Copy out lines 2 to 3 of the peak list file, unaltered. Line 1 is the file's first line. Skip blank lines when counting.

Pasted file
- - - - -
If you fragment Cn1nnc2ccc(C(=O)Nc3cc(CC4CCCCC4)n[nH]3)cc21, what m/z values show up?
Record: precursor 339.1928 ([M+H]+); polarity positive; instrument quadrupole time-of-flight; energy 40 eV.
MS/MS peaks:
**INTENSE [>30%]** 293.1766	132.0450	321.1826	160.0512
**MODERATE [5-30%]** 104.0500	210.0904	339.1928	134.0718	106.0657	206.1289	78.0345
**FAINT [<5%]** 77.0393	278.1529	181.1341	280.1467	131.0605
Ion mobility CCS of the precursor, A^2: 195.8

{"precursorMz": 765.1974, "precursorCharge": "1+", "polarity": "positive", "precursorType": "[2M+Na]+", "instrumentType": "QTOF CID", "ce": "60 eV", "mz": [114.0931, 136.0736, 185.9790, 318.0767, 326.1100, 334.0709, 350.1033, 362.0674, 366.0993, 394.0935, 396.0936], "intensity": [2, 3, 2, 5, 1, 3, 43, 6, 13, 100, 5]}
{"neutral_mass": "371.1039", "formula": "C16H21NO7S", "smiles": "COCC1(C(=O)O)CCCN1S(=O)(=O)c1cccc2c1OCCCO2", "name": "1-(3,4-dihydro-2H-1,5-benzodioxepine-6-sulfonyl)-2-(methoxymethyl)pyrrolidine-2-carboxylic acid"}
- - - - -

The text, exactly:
Record: precursor 339.1928 ([M+H]+); polarity positive; instrument quadrupole time-of-flight; energy 40 eV.
MS/MS peaks: